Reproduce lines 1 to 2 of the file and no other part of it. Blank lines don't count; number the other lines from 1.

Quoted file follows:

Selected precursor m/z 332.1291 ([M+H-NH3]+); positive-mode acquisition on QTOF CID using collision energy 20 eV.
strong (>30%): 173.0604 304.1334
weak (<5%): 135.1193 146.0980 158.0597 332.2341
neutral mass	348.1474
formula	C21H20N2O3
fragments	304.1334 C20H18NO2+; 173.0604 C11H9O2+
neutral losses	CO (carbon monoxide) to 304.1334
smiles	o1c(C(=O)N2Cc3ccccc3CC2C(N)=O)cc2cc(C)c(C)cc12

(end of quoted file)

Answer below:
Selected precursor m/z 332.1291 ([M+H-NH3]+); positive-mode acquisition on QTOF CID using collision energy 20 eV.
strong (>30%): 173.0604 304.1334